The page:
How to Make a Curved Shield Out of Plywood

Written by jock bergeron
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How to Make a Curved Shield Out of Plywood
You can reproduce heraldry on your shield to make it look more authentic. ( Images)

Whether it's for a Halloween costume, home decor, a live-action role-playing game or a theatre production, a curved plywood shield can be made at home using materials from the local hardware store. While plywood and glue are not the most authentic method of shield creation, they provide an easily-manipulated alternative to hardwood staves or metal. They also provide a satisfyingly authentic look once they are moulded and painted.

Skill level:
Moderately Challenging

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Things you need

  • Pencil
  • Measuring tape
  • 2-inch by 6-inch lumber
  • 2-inch by 2-inch lumber
  • Glue
  • Screws
  • Electric screw driver
  • Band saw
  • Jigsaw
  • 1/2-inch plywood
  • C-clamps
  • Fabric scraps
  • Stuffing or batting
  • Sewing needle
  • Thread
  • Leather straps
  • Electric drill
  • Pop rivets
  • Pop rivet gun
  • Canvas fabric
  • White primer
  • Paint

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  1. 1

    Create the shield press. Cut six pieces of 2-inch by 6-inch pine to a length of 24 inches. Measure a distance of 1 1/2 inches from one edge of each piece. Use a framing square to draw a line along the length of the piece at 1 1/2 inches. Draw an arc curving from one end of the line to the other, with apex at 4 inches from the baseline (the edge of the wood). Use a band saw to cut out the arc from each piece.

  2. 2

    Cut two rails of 2-inch by 2-inch pine to a length of 48 inches. Glue and screw one of your pine arcs between the two rails at either end. Glue and screw the rest of the arcs at 8-inch intervals along the rails. The result is a box with curved ribs running across the centre.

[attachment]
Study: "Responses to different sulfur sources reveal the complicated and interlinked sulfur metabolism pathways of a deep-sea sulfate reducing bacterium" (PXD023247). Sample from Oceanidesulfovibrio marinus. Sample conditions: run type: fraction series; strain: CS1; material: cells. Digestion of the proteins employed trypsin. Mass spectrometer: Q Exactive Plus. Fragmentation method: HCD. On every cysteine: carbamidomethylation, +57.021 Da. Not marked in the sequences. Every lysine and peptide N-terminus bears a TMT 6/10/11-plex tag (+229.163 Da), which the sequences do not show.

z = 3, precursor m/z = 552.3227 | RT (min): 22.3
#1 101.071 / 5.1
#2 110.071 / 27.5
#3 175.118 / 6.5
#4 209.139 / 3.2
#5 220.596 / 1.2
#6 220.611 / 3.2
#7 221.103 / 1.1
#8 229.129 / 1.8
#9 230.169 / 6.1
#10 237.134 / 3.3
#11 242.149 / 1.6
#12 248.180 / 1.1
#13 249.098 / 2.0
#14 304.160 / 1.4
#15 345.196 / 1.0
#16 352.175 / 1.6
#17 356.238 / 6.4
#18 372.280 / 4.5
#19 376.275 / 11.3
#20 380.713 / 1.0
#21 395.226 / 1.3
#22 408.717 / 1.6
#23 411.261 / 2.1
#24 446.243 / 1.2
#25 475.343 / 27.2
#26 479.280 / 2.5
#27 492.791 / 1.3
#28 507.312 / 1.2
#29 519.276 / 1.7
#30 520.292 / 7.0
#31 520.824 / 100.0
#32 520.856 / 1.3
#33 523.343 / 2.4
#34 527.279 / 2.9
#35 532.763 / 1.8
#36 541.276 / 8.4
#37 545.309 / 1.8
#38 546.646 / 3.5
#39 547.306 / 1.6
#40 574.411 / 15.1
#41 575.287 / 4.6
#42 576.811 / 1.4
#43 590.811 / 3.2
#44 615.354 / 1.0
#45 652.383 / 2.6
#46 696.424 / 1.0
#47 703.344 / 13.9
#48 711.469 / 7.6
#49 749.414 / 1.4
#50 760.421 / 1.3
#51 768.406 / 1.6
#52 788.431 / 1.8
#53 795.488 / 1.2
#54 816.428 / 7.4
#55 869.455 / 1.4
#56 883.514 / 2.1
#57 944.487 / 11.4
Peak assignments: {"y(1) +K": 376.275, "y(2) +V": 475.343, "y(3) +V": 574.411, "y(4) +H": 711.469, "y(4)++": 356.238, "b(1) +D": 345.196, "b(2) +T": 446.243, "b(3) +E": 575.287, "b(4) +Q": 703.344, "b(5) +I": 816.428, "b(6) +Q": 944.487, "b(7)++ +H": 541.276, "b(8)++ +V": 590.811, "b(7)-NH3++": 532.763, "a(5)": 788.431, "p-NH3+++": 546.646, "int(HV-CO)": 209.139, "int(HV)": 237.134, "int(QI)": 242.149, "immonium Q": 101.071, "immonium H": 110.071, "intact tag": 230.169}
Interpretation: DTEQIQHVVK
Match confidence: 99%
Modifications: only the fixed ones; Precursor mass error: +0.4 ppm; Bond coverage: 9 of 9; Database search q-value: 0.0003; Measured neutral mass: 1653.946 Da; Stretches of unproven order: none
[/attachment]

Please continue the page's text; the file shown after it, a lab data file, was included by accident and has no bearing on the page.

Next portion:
3. 3

    Cut two pieces of 1/4-inch plywood to 24 inches by 48 inches. Cover the bad side of one of the pieces with an even layer of wood glue. Lay the bad side of the other piece over the wood glue. Be sure the edges are flush. Center the laminated plywood pieces over the shield press. Use c-clamps to clamp the edges of the plywood to the shield press. Allow the laminated plywood to dry overnight.

  4. 4

    Draw your desired shield shape on a piece of cardboard. Cut out the shape for use as a template on your plywood shield.

  5. 5

    Cut a piece of fabric to a length of 19 inches and width of 14 inches. Fold the fabric in half to create a pocket 19 inches long by 7 inches wide. Sew two of the open sides together. Stuff the pocket with batting or stuffing. Sew the remaining open side together with the stuffing inside to create your arm pad.

  6. 6

    Remove the plywood from the shield press. Center the cardboard template over the curve. Trace the outline. Use a jigsaw to cut out the shape of your shield.

  7. 7

    Lay your arm across the back of the shield as you intend to hold it. Trace the position of your arm lightly with a pencil. Glue the arm pad in position over the traced area.

  8. 8

    Use your arm and hand as models to cut two lengths of leather strap to use as armbands. Punch a hole at each end of each armband. Hold your arm across the arm pad on the back of the shield. Mark the appropriate locations for the hand and arm straps. Pre-drill 1/8-inch holes on either side of the arm pad at these locations. Use pop rivets to attach the leather strap to the back of the shield.

  9. 9

    Cover the face of the shield with a thin, even layer of glue. Lay a piece of canvas fabric over the glue. Stretch it across the surface. Hammer tacks through the fabric to secure the edges on the back of the shield. Allow several hours for the glue to dry.

  10. 10

    Apply white primer to the canvas face of the shield. When it has dried, draw the desired symbols on the front. Use paint to bring the symbols to life.

Tips and warnings

  • A layer of 1/8-inch plywood can be applied to the surface of the shield after the straps have been attached. This will better cover the rivets than just the canvas skin.
  • The straps need not be riveted. They can also be tacked. Rivets, however, are more secure.
  • Wear eye, ear and lung protection when working with wood.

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